Remember I said you might just ignore INFO severities? If you do that you miss:

DATE:Jul 18 15:06:28
MSG:Failed password for invalid user rootf from port 53270 ssh2

ObFilm: From Dusk Til Dawn



Images transitioned, and mysql solications.

16 May 2011 21:50

Images Moved

So I've retired my old picture hosting sub-domain, and moved all the files which were hosted by the dynamic system into a large web-root.

This means no more uploads are possible, but each link continues to work. For example:

Happily the system generated "random" links, and it was just a matter of moving each uploaded file into that static location, then removing the CGI application.

The code for the new site has now been made public, although I suspect there will need to be some email-pong if anybody wishes to use it. Comments welcome.

MySQL replacements?

Lets pretend I work for a company which has dealings with many MySQL users.

Lets pretend that, even though it is true, such that I don't have to get into specifics.

Let us pretend that we have many many hundreds of users who are very happy with MySQL, but that we have a few users who have "issues". That might be:

  • mysqld segfaulting every few months, with no real idea why.
    • Transactions are involved. So are stored proceedures.
    • MySQL paid support might have been perfect, or it might have lead to "yup, its a bug. good luck rebuilding with this patch. let us know how it turns out kthxbai."
    • Alternatively it might not have been re-producable.
  • Master-Master and Master-Slave setups being "unreliable" such that data inconsistencies arise despite MySQL regarding them as being in sync.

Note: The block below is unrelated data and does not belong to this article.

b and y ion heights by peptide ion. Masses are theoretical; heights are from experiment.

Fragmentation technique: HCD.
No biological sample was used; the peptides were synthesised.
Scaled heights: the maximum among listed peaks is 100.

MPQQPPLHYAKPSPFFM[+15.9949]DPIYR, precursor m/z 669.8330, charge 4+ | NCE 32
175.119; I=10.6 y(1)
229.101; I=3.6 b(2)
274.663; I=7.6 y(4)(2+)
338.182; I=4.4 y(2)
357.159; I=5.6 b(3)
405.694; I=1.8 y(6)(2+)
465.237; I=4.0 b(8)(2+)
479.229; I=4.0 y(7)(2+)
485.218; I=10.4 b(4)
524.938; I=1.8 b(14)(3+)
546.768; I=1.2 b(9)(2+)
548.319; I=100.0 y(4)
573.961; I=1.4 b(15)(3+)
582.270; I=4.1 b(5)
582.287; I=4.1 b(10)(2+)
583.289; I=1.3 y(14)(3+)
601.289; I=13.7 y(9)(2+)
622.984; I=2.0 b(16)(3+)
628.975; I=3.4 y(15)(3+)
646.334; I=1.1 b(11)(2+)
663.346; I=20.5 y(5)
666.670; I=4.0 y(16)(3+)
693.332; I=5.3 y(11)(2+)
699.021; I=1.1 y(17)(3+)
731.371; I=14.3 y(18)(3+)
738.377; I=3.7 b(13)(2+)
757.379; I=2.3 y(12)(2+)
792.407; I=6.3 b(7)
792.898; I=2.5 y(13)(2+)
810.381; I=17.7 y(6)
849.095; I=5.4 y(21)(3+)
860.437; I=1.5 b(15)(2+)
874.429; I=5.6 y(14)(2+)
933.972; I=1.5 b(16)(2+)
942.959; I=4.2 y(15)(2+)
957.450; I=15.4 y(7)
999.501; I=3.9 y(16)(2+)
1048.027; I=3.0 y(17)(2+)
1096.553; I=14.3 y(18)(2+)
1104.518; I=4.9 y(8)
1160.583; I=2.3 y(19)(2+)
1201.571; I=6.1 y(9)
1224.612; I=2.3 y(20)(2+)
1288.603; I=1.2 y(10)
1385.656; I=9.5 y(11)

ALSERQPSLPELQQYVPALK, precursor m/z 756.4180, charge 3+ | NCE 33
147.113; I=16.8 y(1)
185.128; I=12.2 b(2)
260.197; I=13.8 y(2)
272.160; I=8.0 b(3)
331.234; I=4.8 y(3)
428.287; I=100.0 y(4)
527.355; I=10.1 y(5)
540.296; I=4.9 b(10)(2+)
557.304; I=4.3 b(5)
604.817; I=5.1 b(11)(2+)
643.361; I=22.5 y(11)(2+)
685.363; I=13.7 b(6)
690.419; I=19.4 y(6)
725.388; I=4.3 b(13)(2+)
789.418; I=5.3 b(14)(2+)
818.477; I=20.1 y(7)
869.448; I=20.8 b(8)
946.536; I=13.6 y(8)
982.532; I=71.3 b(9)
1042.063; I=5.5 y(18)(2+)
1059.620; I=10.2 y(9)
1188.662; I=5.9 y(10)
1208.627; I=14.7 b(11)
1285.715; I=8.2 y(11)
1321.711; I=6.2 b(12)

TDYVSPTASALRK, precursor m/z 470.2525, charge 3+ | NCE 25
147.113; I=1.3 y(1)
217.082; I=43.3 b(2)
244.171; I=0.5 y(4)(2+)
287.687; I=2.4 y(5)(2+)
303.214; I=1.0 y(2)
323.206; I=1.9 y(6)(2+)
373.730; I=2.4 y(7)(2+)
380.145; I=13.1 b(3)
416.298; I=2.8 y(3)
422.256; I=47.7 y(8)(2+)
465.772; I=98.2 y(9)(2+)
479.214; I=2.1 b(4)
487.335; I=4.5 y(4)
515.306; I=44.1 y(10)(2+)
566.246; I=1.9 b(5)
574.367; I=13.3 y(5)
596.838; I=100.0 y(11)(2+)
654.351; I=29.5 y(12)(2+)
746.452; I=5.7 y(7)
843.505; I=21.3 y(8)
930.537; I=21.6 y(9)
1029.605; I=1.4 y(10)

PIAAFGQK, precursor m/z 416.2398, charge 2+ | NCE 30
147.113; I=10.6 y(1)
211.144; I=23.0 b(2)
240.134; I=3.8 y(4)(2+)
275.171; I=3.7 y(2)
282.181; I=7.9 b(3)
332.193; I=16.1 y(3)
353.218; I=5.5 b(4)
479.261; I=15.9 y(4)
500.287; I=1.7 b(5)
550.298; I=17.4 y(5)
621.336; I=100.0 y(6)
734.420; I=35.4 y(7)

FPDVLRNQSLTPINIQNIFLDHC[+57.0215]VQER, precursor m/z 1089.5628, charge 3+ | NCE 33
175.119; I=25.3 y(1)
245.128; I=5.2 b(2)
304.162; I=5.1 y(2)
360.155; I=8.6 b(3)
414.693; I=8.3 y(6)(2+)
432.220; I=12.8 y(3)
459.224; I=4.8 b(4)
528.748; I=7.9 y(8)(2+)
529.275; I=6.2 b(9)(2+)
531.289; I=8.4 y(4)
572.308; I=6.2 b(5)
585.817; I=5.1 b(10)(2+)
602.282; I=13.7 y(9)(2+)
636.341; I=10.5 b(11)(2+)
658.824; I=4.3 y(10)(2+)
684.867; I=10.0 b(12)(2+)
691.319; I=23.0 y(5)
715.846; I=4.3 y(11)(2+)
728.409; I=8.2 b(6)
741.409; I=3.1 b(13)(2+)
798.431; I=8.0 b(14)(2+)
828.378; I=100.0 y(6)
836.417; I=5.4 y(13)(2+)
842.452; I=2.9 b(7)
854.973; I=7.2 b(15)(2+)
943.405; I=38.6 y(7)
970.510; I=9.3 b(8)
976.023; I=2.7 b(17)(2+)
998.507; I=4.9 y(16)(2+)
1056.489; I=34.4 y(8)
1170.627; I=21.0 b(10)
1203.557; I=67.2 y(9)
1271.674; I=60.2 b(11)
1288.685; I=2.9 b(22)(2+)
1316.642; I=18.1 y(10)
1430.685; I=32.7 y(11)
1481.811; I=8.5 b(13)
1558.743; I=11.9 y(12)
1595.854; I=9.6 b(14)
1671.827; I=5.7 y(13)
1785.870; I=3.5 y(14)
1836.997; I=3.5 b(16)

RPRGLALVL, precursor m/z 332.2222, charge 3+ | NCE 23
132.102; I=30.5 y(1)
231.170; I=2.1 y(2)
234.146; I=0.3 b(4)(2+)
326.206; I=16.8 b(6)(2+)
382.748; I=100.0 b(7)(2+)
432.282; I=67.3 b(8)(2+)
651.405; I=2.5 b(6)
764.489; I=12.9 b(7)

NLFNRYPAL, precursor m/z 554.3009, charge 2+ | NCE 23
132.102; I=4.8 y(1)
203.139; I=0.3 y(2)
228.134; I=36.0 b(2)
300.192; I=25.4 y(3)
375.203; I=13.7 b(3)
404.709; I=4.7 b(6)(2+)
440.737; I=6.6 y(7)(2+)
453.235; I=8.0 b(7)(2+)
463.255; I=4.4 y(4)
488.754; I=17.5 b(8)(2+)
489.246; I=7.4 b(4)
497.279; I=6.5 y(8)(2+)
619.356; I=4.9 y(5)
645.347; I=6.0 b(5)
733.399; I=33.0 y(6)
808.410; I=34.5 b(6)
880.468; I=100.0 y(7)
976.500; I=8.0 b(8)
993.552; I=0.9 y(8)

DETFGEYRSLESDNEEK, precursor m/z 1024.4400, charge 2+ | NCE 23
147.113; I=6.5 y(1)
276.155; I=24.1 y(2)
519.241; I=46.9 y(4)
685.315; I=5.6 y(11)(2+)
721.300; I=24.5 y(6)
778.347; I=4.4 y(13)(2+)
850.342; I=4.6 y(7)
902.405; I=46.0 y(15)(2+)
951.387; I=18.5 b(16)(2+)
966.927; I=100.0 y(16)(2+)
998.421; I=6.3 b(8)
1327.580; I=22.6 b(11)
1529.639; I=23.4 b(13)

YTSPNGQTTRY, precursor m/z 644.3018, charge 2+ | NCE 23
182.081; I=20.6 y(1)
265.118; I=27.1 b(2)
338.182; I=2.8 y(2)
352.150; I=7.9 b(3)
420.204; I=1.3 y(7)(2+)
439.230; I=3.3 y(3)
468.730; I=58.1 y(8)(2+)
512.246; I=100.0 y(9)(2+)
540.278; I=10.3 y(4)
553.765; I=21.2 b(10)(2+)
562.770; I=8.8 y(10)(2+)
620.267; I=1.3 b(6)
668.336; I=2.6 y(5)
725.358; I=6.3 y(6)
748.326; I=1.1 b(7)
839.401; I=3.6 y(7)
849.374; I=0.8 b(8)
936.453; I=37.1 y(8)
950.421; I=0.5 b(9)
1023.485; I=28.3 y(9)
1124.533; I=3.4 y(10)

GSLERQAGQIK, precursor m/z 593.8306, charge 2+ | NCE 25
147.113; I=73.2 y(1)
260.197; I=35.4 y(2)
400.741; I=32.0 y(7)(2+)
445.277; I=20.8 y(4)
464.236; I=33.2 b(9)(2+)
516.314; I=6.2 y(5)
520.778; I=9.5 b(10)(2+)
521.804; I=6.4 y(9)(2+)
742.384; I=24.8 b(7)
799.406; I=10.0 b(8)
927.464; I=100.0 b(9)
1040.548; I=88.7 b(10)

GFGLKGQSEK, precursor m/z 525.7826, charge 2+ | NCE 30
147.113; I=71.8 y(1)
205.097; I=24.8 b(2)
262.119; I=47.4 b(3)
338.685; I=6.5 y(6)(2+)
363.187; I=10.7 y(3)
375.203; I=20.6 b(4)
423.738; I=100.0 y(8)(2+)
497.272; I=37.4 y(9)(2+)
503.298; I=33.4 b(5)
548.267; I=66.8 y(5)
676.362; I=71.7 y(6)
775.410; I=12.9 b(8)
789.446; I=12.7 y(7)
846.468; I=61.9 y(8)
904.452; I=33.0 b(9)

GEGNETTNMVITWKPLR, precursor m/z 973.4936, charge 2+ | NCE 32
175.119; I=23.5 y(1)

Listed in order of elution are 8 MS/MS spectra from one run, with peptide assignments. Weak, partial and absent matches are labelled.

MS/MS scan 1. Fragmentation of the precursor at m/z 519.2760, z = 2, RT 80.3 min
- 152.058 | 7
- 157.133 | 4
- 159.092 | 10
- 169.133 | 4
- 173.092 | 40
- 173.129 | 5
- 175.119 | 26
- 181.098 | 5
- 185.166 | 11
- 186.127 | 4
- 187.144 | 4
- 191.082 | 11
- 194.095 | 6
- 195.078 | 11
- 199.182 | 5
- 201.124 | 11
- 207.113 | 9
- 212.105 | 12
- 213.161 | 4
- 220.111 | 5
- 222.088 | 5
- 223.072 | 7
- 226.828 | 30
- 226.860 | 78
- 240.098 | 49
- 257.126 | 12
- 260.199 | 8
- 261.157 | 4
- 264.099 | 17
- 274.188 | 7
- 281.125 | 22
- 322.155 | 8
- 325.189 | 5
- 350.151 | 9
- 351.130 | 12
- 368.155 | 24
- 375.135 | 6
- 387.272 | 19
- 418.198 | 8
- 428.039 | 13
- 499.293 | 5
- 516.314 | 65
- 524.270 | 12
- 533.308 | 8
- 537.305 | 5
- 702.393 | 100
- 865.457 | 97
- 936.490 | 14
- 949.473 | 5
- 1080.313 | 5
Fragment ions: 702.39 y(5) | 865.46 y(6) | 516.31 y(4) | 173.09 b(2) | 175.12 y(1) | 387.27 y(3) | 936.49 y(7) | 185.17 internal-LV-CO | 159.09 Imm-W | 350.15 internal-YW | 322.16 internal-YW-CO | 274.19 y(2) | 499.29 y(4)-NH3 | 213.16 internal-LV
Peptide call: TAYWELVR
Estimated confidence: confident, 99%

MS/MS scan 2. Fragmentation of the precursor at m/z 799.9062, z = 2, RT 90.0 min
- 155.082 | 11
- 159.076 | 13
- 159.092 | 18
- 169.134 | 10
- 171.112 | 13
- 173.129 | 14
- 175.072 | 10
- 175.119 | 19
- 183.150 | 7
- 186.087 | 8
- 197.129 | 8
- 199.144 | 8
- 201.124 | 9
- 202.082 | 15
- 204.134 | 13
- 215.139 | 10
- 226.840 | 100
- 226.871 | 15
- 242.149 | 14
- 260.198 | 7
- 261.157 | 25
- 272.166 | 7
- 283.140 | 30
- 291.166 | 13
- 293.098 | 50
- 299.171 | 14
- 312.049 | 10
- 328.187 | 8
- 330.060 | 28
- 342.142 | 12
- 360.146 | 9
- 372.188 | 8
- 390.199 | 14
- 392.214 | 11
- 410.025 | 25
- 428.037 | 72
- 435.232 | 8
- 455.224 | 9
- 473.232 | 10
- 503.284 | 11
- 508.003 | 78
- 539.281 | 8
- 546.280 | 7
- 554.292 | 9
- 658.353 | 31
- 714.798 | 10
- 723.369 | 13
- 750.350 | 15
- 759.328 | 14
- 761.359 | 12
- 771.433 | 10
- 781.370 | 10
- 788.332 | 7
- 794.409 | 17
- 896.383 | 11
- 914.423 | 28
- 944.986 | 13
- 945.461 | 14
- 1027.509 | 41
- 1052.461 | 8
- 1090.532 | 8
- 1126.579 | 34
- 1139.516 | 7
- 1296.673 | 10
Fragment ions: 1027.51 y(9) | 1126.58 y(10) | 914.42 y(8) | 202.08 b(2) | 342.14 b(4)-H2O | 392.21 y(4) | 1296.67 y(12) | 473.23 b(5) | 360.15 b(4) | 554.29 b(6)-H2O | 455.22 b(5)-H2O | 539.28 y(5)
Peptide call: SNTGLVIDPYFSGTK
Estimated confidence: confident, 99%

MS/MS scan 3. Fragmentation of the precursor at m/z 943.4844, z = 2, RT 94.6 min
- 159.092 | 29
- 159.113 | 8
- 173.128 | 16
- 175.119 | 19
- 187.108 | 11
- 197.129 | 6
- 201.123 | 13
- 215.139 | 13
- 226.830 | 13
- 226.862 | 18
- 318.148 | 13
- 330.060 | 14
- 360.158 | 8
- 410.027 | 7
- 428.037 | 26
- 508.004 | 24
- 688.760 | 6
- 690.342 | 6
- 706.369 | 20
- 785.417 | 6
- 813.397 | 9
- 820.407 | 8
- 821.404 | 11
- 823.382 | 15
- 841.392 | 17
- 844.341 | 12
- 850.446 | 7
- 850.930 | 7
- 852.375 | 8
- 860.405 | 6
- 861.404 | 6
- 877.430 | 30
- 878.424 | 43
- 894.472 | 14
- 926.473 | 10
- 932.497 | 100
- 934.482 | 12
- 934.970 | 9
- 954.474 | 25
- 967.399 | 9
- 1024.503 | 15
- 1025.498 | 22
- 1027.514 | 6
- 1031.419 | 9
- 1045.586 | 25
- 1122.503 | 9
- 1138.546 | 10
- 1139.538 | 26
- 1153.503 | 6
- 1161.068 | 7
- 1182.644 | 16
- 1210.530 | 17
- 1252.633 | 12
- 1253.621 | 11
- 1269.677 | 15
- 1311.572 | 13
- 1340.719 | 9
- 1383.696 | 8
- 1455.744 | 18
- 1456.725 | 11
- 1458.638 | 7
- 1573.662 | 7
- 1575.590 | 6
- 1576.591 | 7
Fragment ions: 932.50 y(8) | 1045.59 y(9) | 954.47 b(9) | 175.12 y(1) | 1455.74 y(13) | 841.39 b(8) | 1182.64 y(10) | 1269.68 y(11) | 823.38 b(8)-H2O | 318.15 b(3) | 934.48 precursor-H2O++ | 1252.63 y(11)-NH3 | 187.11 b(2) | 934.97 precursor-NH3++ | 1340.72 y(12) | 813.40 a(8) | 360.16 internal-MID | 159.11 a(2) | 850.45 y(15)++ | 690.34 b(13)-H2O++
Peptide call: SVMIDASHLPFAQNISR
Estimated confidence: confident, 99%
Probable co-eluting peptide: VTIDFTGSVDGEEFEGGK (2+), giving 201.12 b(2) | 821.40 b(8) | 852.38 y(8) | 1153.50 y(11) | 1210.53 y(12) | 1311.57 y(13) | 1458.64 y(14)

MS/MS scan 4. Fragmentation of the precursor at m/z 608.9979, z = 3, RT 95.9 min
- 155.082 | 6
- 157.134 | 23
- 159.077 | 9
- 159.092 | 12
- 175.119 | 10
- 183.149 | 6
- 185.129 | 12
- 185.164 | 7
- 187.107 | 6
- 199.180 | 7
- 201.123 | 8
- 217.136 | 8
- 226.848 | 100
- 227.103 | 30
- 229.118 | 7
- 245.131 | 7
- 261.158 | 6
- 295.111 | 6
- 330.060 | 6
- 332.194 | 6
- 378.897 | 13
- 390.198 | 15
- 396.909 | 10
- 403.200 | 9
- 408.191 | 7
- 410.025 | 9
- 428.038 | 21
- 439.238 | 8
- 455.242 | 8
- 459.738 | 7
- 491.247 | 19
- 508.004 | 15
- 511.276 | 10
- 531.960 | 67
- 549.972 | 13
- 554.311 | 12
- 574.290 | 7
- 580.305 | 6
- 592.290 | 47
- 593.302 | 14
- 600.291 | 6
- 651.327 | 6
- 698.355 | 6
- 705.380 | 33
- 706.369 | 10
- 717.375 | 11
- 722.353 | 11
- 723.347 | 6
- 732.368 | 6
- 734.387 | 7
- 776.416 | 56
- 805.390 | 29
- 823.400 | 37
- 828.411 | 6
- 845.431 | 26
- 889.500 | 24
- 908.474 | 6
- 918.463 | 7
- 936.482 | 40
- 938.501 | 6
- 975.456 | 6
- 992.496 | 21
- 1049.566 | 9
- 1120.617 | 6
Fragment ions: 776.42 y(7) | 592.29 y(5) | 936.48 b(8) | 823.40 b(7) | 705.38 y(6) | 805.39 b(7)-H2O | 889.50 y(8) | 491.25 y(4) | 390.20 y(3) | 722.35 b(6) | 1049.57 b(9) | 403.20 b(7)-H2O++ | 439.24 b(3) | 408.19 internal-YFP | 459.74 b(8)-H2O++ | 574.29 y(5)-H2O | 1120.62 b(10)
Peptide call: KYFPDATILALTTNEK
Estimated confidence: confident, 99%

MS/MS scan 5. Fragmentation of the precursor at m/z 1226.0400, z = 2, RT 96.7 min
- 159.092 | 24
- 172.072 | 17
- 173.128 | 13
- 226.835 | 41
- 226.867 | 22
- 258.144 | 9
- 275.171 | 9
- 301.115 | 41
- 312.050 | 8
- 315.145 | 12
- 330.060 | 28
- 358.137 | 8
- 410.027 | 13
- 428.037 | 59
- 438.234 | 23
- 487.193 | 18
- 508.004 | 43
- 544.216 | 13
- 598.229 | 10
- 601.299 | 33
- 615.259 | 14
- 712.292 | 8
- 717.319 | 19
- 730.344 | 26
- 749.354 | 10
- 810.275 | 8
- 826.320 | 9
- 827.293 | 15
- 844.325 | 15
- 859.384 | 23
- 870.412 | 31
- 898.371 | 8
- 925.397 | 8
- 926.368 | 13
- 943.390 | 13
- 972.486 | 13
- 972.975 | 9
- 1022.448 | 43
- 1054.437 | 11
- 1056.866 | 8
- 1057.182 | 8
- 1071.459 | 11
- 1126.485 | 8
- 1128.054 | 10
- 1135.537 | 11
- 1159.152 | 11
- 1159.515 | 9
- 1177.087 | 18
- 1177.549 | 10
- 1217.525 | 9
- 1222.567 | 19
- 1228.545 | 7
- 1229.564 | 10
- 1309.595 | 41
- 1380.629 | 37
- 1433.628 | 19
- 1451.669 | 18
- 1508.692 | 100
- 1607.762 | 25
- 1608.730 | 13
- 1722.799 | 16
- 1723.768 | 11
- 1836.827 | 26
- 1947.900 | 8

• Good luck resolving that when you have two almost-identical "mysqldump" outputs which are 6Gb each and which cause "diff" to exit with "out of memory" even on a 64Gb host.
    • Is it possible to view differences in table-data, via the binary records? That'd be a fun project .. for a masochist.
  • Poor usage of resources.
  • Heavy concurrancy caused by poorly developed applications in a load-balanced environment, leading to stalling queries. (Wordpress + Poor wordpress plugins I'm looking at you; you're next on my killfile).

To compound this problem some of these installations may or may not be running Etch. let us pretend they are not, just to simplify things. (They mostly arent' these days, but I'm sure I could think of one or two if I tried)

So, in this hypothetical situation what would you recommend?

I know there are new forks aplenty of MySQL. Drizzle et al. I suspect most of the forks will be short-lived - lots of this stuff is hard and non-sexy. I suspect the long-lived forks are probably concentrating on edge-cases we've not hit (yet), or on sexy exciting things like new storage engines and going nosql like all the cool kids.

Realistically going down the postgresql road is liable to lead to wholly different sets of problems, and a significant re-engineering of several sites, applications and tools with no proof of stability.

Without wanting to jump ship entirely, what, if any, are our options?

PS. MySQL I still mostly love you, but my two most recent applications were written to use redis instead. Just a coincidence... I swear. No, put down that axe. Please can't we just talk about it?/p>

ObQoote: "I've calculated your chance of survival, but I don't think you'll like it. " - Hitchhikers Film.